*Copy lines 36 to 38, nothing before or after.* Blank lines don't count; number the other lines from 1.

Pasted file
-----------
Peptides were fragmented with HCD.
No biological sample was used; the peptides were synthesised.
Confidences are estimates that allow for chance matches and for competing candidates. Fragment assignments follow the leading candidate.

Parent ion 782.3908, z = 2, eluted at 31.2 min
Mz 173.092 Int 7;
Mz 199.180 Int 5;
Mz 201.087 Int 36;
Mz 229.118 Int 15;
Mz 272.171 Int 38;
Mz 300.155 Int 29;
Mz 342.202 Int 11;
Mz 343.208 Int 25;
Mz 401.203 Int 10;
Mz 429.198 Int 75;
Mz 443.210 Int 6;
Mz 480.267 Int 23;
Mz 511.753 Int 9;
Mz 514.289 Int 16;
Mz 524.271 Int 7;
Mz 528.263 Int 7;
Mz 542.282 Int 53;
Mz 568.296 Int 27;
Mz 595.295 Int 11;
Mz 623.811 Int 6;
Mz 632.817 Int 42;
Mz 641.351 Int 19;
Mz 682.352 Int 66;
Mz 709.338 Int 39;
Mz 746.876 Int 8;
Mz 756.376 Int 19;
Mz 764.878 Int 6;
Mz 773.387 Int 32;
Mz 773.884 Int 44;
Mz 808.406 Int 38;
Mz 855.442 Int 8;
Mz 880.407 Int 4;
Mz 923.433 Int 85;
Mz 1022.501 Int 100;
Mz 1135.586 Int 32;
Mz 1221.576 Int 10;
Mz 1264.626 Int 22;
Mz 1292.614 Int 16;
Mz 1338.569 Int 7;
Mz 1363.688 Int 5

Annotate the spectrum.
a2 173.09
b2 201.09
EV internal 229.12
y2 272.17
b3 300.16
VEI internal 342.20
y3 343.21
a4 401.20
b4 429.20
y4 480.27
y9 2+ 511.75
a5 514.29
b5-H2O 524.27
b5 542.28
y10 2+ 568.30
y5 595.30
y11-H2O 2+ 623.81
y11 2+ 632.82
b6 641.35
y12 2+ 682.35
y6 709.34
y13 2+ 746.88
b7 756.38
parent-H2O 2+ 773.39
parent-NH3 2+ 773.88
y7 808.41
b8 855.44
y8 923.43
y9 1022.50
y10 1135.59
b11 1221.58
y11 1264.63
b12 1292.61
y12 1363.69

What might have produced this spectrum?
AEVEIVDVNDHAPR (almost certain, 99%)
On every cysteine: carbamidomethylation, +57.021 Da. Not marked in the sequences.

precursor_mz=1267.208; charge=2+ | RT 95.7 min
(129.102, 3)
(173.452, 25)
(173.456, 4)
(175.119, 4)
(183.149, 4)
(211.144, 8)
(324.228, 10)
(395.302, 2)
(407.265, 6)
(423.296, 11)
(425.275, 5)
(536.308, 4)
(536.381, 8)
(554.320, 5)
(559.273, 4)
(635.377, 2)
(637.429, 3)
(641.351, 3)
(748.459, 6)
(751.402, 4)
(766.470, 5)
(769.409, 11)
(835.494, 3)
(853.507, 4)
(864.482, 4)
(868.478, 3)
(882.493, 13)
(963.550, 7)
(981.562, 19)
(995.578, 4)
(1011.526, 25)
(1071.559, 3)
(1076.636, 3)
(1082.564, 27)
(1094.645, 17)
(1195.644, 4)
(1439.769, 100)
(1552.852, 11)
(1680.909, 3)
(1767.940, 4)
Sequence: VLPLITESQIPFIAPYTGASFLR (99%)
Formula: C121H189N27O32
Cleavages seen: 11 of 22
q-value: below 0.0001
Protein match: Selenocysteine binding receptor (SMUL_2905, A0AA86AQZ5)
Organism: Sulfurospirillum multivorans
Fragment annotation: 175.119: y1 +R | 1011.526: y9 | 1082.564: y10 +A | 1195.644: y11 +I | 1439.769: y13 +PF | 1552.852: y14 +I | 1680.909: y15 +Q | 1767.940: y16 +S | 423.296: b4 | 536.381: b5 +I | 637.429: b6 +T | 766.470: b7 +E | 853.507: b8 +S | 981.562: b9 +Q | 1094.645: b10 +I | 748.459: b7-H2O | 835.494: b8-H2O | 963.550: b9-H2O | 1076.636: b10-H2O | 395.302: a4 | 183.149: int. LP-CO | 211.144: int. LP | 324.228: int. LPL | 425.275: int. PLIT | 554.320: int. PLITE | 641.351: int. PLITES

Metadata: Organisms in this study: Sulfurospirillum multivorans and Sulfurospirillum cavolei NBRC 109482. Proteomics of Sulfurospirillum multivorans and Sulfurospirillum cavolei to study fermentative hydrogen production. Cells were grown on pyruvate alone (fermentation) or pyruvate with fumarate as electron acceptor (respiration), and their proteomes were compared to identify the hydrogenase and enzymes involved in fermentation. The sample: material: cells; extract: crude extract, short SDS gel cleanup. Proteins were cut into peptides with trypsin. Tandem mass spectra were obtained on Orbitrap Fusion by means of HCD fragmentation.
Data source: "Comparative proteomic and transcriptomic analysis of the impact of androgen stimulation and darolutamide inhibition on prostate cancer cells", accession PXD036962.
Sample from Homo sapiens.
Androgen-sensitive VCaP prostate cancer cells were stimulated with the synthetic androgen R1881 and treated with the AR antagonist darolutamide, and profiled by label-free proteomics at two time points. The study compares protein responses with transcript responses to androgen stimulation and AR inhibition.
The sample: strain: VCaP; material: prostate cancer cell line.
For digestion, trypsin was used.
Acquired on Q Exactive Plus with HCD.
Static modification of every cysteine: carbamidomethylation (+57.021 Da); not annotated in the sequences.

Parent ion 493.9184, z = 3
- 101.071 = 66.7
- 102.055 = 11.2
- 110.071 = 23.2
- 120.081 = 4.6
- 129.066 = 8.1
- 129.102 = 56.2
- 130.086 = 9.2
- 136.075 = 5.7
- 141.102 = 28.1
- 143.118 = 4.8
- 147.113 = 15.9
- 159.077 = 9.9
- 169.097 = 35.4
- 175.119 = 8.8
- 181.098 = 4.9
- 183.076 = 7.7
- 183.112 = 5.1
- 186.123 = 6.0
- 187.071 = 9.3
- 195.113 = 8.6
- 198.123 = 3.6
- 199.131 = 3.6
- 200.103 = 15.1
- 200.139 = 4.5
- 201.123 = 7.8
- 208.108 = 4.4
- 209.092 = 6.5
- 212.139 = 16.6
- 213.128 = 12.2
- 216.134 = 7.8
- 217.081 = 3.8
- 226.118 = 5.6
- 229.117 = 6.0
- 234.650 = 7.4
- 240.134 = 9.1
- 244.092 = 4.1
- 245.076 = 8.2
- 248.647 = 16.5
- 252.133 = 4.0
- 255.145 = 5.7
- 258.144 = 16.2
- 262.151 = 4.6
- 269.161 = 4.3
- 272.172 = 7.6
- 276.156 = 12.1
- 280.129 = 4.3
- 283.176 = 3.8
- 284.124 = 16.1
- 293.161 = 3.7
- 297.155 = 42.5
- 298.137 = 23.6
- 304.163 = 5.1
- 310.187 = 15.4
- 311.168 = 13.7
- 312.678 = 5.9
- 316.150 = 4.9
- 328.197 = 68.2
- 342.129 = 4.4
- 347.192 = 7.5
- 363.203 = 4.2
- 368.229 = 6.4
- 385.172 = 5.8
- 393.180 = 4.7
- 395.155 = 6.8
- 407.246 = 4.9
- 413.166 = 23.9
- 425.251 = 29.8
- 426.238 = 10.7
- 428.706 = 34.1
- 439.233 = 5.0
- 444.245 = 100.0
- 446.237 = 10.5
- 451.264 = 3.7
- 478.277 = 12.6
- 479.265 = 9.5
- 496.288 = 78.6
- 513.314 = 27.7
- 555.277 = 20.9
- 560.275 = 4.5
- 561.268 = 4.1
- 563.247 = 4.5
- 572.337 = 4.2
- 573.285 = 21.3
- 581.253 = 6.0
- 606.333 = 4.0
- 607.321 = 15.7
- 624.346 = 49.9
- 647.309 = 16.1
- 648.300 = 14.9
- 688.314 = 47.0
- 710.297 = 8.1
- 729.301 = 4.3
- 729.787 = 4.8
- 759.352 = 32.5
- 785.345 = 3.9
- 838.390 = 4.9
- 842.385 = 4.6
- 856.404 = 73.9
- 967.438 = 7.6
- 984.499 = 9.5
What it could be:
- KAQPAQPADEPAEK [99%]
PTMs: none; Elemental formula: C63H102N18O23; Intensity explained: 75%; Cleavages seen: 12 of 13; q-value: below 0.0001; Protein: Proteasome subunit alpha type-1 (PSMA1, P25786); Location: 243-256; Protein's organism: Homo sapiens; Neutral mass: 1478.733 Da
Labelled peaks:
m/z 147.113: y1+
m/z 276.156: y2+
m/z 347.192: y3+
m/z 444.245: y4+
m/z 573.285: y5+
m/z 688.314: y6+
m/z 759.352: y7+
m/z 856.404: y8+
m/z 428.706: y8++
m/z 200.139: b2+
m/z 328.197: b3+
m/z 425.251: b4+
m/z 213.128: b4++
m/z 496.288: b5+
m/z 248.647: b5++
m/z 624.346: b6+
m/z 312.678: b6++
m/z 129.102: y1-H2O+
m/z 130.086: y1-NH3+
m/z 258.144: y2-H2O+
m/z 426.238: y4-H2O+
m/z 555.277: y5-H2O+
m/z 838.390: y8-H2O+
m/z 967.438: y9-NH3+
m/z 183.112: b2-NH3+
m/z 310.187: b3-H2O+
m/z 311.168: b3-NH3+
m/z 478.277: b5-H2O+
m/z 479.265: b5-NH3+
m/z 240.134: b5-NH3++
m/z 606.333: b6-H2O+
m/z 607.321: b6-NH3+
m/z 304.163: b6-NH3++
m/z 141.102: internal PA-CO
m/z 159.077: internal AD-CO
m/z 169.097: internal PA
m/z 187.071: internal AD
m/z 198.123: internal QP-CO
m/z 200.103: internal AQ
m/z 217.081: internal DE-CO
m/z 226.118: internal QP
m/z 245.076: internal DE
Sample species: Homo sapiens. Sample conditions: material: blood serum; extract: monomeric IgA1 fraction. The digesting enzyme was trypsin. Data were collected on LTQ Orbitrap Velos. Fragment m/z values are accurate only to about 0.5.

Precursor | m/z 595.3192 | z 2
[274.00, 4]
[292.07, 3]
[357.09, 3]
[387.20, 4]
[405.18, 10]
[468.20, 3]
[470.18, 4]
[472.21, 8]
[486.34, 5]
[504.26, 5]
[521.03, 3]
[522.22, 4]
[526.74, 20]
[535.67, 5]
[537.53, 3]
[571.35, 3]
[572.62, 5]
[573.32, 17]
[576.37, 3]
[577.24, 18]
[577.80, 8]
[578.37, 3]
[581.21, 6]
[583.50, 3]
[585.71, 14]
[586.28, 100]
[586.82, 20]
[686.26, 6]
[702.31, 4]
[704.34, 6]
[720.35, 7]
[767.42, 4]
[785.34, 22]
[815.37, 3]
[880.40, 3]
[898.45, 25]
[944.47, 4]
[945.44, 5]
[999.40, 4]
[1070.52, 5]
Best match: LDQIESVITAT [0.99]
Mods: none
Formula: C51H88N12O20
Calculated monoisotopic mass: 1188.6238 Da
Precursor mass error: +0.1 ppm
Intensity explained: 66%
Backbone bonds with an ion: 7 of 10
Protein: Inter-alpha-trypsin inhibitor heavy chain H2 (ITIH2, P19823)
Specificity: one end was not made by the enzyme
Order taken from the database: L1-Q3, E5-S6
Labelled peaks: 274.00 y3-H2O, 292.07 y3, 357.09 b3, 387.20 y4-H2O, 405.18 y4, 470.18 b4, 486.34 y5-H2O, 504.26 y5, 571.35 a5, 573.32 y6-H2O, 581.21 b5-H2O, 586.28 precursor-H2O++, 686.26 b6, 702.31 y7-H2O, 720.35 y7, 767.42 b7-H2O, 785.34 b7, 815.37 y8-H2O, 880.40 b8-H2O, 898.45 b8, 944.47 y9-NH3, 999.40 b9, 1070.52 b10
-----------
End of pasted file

Mz 880.407 Int 4;
Mz 923.433 Int 85;
Mz 1022.501 Int 100;